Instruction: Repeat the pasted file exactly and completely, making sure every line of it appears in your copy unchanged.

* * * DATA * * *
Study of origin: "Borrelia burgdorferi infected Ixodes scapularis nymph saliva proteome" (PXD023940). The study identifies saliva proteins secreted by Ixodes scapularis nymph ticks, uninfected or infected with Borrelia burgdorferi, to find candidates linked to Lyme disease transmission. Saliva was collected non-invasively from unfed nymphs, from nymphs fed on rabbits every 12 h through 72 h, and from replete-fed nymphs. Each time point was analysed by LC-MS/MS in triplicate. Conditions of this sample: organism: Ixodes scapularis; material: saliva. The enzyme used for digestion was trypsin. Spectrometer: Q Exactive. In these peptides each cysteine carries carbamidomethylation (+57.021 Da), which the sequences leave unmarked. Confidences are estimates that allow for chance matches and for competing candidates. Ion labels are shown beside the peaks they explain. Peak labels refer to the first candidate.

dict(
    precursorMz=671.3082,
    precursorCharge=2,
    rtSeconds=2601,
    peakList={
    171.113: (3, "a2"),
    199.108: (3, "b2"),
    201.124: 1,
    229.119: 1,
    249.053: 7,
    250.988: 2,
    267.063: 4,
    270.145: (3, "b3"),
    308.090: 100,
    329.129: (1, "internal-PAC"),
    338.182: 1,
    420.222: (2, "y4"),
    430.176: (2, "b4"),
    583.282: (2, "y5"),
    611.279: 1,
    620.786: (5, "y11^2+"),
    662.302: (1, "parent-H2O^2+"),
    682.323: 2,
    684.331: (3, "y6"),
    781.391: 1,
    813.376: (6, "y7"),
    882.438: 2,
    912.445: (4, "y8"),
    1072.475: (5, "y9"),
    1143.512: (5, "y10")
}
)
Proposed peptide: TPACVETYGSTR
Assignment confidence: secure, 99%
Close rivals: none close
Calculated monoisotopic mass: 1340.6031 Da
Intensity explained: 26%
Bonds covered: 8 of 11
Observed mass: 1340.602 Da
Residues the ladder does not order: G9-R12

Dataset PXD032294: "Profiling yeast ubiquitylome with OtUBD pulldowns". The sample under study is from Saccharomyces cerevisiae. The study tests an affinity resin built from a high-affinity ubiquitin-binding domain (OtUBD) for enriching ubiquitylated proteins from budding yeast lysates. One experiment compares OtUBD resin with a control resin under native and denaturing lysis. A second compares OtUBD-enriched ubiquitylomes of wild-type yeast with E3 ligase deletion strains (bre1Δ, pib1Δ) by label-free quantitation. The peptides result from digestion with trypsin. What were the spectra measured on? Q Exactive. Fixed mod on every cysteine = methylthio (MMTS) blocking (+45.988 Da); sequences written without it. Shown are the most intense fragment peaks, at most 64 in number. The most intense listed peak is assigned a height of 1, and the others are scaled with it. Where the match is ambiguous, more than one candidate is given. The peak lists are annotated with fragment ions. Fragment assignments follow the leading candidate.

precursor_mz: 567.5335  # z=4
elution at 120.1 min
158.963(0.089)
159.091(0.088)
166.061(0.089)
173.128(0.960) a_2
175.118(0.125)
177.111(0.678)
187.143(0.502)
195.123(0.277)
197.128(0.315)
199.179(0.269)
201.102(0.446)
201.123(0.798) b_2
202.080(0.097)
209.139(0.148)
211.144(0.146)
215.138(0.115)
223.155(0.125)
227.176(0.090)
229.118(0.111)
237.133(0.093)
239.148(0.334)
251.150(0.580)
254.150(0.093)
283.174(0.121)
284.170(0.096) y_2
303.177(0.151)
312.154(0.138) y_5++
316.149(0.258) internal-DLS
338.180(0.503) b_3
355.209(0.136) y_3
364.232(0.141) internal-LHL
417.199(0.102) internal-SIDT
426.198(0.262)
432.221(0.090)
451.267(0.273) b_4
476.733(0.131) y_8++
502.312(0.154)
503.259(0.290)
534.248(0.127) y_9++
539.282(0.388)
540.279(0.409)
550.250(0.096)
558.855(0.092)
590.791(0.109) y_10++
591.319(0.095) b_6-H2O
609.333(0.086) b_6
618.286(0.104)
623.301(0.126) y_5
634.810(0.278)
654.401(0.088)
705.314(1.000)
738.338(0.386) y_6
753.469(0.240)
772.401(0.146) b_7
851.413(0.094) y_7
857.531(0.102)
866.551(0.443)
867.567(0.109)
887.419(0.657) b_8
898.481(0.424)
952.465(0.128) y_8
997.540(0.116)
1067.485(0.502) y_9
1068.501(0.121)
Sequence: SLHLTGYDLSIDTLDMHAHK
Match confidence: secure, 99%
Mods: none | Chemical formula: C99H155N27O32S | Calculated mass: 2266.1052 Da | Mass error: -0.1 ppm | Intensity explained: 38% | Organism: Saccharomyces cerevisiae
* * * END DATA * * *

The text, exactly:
Study of origin: "Borrelia burgdorferi infected Ixodes scapularis nymph saliva proteome" (PXD023940). The study identifies saliva proteins secreted by Ixodes scapularis nymph ticks, uninfected or infected with Borrelia burgdorferi, to find candidates linked to Lyme disease transmission. Saliva was collected non-invasively from unfed nymphs, from nymphs fed on rabbits every 12 h through 72 h, and from replete-fed nymphs. Each time point was analysed by LC-MS/MS in triplicate. Conditions of this sample: organism: Ixodes scapularis; material: saliva. The enzyme used for digestion was trypsin. Spectrometer: Q Exactive. In these peptides each cysteine carries carbamidomethylation (+57.021 Da), which the sequences leave unmarked. Confidences are estimates that allow for chance matches and for competing candidates. Ion labels are shown beside the peaks they explain. Peak labels refer to the first candidate.

dict(
    precursorMz=671.3082,
    precursorCharge=2,
    rtSeconds=2601,
    peakList={
    171.113: (3, "a2"),
    199.108: (3, "b2"),
    201.124: 1,
    229.119: 1,
    249.053: 7,
    250.988: 2,
    267.063: 4,
    270.145: (3, "b3"),
    308.090: 100,
    329.129: (1, "internal-PAC"),
    338.182: 1,
    420.222: (2, "y4"),
    430.176: (2, "b4"),
    583.282: (2, "y5"),
    611.279: 1,
    620.786: (5, "y11^2+"),
    662.302: (1, "parent-H2O^2+"),
    682.323: 2,
    684.331: (3, "y6"),
    781.391: 1,
    813.376: (6, "y7"),
    882.438: 2,
    912.445: (4, "y8"),
    1072.475: (5, "y9"),
    1143.512: (5, "y10")
}
)
Proposed peptide: TPACVETYGSTR
Assignment confidence: secure, 99%
Close rivals: none close
Calculated monoisotopic mass: 1340.6031 Da
Intensity explained: 26%
Bonds covered: 8 of 11
Observed mass: 1340.602 Da
Residues the ladder does not order: G9-R12

Dataset PXD032294: "Profiling yeast ubiquitylome with OtUBD pulldowns". The sample under study is from Saccharomyces cerevisiae. The study tests an affinity resin built from a high-affinity ubiquitin-binding domain (OtUBD) for enriching ubiquitylated proteins from budding yeast lysates. One experiment compares OtUBD resin with a control resin under native and denaturing lysis. A second compares OtUBD-enriched ubiquitylomes of wild-type yeast with E3 ligase deletion strains (bre1Δ, pib1Δ) by label-free quantitation. The peptides result from digestion with trypsin. What were the spectra measured on? Q Exactive. Fixed mod on every cysteine = methylthio (MMTS) blocking (+45.988 Da); sequences written without it. Shown are the most intense fragment peaks, at most 64 in number. The most intense listed peak is assigned a height of 1, and the others are scaled with it. Where the match is ambiguous, more than one candidate is given. The peak lists are annotated with fragment ions. Fragment assignments follow the leading candidate.

precursor_mz: 567.5335  # z=4
elution at 120.1 min
158.963(0.089)
159.091(0.088)
166.061(0.089)
173.128(0.960) a_2
175.118(0.125)
177.111(0.678)
187.143(0.502)
195.123(0.277)
197.128(0.315)
199.179(0.269)
201.102(0.446)
201.123(0.798) b_2
202.080(0.097)
209.139(0.148)
211.144(0.146)
215.138(0.115)
223.155(0.125)
227.176(0.090)
229.118(0.111)
237.133(0.093)
239.148(0.334)
251.150(0.580)
254.150(0.093)
283.174(0.121)
284.170(0.096) y_2
303.177(0.151)
312.154(0.138) y_5++
316.149(0.258) internal-DLS
338.180(0.503) b_3
355.209(0.136) y_3
364.232(0.141) internal-LHL
417.199(0.102) internal-SIDT
426.198(0.262)
432.221(0.090)
451.267(0.273) b_4
476.733(0.131) y_8++
502.312(0.154)
503.259(0.290)
534.248(0.127) y_9++
539.282(0.388)
540.279(0.409)
550.250(0.096)
558.855(0.092)
590.791(0.109) y_10++
591.319(0.095) b_6-H2O
609.333(0.086) b_6
618.286(0.104)
623.301(0.126) y_5
634.810(0.278)
654.401(0.088)
705.314(1.000)
738.338(0.386) y_6
753.469(0.240)
772.401(0.146) b_7
851.413(0.094) y_7
857.531(0.102)
866.551(0.443)
867.567(0.109)
887.419(0.657) b_8
898.481(0.424)
952.465(0.128) y_8
997.540(0.116)
1067.485(0.502) y_9
1068.501(0.121)
Sequence: SLHLTGYDLSIDTLDMHAHK
Match confidence: secure, 99%
Mods: none | Chemical formula: C99H155N27O32S | Calculated mass: 2266.1052 Da | Mass error: -0.1 ppm | Intensity explained: 38% | Organism: Saccharomyces cerevisiae